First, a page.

An Update from Research Challenge Winner Dr Tegan Penton
We recently had the chance to catch up with our 2017 Research Challenge winner, Tegan Penton, following the news that she has now completed her PhD. We have been exceptionally proud to follow the progression of Tegan's research investigating the effects of tDCS on individuals with autism, and it was fantastic to see years of hard work paying off. Here's what Tegan had to say about the final stages of her PhD, completing a viva in her slippers, and her experiences with the Brainbox Initiative Research Challenge.
"During these strange times, I was lucky enough to successfully defend my PhD thesis. Although this had to take place online rather than in person, it did mean I was able to complete my viva in my slippers – a luxury not afforded to most PhD students. I was also lucky enough to have two lovely examiners which meant that I actually enjoyed the viva experience.
Briefly, my PhD investigated the extent to which people with Autism Spectrum Disorder (hereafter ‘Autism’) experienced motor control difficulties across a broad range of tasks. We also investigated how traits that are often higher in participants with Autism (notably, Alexithymia and Autistic Traits) related to one’s awareness of their control over their actions and one’s motivation to engage in actions. Finally, we ran two preliminary studies investigating the utility of using non-invasive brain stimulation methods to modulate motor response in people with Autism. I’d like to focus on these final two studies in a little more detail.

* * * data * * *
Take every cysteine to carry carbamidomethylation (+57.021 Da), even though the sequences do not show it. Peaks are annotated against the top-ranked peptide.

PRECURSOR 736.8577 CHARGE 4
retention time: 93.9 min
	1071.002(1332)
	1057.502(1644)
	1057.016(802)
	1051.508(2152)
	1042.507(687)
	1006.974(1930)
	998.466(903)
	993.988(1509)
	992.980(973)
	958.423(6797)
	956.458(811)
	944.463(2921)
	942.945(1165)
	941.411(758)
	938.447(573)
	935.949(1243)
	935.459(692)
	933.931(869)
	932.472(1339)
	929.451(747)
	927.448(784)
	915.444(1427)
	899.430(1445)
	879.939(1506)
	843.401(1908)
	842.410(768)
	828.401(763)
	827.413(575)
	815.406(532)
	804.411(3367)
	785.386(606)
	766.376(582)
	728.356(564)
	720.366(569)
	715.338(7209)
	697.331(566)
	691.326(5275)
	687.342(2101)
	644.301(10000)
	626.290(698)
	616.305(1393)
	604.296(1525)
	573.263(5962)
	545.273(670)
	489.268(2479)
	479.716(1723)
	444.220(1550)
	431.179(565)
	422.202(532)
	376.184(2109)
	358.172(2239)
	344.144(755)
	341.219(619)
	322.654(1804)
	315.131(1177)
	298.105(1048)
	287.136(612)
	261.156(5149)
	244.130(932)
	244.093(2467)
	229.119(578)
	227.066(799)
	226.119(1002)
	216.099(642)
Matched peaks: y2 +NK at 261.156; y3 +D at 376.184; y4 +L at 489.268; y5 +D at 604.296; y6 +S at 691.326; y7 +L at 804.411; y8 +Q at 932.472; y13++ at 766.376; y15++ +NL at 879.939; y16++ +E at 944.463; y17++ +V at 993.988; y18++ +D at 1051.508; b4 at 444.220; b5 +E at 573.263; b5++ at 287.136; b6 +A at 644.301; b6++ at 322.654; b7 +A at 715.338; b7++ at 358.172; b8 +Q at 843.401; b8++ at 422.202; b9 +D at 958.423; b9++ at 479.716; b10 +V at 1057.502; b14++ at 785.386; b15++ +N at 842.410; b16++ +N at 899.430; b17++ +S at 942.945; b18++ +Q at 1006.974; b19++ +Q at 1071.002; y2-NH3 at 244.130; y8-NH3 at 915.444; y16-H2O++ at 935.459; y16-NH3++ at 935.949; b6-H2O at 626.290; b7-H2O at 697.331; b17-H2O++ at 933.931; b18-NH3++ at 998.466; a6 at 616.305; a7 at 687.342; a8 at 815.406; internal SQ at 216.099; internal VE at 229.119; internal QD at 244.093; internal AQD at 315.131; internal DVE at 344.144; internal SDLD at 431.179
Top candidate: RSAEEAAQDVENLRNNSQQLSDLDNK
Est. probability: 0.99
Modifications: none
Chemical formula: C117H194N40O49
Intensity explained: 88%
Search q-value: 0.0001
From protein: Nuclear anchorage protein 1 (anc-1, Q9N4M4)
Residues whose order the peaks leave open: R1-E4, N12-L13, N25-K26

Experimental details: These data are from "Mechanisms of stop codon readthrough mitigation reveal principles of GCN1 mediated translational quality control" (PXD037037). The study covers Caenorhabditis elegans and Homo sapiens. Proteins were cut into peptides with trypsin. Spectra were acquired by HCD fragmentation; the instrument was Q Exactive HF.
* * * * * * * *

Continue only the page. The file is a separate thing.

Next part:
In 2017, I was awarded the Research Challenge prize from the Brainbox Initiative to investigate the effects of tDCS in participants with Autism. Participants with Autism show functional and structural brain differences compared to people without Autism. These factors can also affect response to non-invasive brain stimulation. In spite of this, the handful of studies using this technique in adults with Autism were often reliant on protocols designed for neurotypical adults. In our work, we found that a small group of participants with Autism respond differently to tDCS delivered to the motor cortex relative to neurotypical controls. Although these findings are preliminary, they highlight the need to understand tDCS effects in people with Autism prior to using tDCS to induce longer-term changes in this group. In a second study, we also showed that participants with Autism show differences in brain excitability. This may point toward an explanation for a different response in this group to tDCS. Understanding why people with Autism respond the way they do to tDCS can help us predict response and tailor non-invasive brain stimulation interventions to this group.
Importantly, neither of these studies would have existed without the Research Challenge prize. I feel incredibly privileged to have had access to the equipment from Brainbox, but also to have benefitted from the expertise of their team. Their insight and support throughout the project was invaluable. I will be forever grateful to Brainbox for making these two studies (and the final two chapters of my thesis!) possible. I would heavily encourage any early career researcher to apply to the Research Challenge in future. Schemes like this at our career stage are incredibly rare and I can’t stress how beneficial this prize was to my career progress. If you are considering applying, please do so. You have nothing to lose and everything to gain.
Thank you Brainbox!"